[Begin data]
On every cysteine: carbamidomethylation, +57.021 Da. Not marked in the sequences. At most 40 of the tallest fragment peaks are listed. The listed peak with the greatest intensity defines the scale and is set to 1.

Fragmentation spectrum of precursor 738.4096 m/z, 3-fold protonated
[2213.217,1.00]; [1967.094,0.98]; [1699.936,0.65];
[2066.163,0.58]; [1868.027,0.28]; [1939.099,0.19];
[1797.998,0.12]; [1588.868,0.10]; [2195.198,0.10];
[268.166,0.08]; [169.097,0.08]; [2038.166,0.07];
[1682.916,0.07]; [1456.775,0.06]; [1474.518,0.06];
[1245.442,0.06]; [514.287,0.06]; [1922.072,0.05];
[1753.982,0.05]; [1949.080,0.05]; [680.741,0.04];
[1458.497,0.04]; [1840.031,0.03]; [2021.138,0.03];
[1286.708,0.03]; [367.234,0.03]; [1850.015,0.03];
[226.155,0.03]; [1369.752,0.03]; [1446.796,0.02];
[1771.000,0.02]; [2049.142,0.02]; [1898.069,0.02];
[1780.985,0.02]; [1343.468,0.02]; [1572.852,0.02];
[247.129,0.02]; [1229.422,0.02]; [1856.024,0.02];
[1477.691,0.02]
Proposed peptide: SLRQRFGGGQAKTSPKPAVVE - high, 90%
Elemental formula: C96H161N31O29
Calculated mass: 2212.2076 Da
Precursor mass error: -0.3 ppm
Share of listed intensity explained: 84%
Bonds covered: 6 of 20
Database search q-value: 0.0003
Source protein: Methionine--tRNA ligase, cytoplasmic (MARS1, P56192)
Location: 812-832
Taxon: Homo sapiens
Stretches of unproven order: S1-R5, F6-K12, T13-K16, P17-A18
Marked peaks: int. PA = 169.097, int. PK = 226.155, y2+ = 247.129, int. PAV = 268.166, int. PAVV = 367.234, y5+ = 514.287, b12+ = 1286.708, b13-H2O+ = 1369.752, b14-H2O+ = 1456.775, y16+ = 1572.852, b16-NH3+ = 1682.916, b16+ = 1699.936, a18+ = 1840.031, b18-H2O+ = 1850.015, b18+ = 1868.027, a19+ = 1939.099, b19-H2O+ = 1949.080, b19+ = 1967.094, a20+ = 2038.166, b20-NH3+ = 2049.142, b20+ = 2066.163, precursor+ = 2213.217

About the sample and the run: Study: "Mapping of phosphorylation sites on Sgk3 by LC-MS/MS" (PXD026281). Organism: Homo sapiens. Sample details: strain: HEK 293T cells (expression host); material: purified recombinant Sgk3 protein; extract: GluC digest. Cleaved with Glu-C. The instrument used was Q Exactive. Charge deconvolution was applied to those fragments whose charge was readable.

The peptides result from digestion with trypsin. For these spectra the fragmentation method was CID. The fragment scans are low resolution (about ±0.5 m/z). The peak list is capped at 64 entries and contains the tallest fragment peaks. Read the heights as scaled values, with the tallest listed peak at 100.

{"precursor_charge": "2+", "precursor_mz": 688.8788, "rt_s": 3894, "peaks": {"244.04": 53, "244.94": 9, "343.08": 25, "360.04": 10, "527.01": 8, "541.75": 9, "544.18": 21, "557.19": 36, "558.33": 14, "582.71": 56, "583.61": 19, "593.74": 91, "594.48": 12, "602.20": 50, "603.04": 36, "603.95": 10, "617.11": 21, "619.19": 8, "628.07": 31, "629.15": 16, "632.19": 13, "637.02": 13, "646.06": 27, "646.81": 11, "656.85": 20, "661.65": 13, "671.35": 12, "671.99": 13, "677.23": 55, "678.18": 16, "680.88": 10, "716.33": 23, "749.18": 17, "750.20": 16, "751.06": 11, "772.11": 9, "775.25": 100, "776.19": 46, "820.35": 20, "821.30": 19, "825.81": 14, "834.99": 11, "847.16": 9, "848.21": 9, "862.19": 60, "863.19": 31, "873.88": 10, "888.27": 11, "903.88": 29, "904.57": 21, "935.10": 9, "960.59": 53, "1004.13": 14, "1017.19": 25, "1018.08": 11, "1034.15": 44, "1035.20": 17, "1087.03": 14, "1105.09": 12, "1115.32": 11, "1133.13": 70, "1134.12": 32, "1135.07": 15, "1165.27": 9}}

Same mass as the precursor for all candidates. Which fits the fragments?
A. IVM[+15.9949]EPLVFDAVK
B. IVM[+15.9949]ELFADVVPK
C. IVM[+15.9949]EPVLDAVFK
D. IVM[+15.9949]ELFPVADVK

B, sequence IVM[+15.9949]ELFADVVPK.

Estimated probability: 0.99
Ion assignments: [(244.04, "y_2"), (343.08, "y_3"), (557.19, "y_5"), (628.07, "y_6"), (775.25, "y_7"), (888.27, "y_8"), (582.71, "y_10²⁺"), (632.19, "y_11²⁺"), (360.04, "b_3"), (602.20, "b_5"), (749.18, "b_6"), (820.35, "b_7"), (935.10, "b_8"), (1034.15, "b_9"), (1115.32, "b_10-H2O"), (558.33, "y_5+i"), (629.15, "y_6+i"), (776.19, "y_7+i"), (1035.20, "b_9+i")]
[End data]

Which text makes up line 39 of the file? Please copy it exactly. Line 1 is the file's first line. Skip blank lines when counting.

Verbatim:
Ion assignments: [(244.04, "y_2"), (343.08, "y_3"), (557.19, "y_5"), (628.07, "y_6"), (775.25, "y_7"), (888.27, "y_8"), (582.71, "y_10²⁺"), (632.19, "y_11²⁺"), (360.04, "b_3"), (602.20, "b_5"), (749.18, "b_6"), (820.35, "b_7"), (935.10, "b_8"), (1034.15, "b_9"), (1115.32, "b_10-H2O"), (558.33, "y_5+i"), (629.15, "y_6+i"), (776.19, "y_7+i"), (1035.20, "b_9+i")]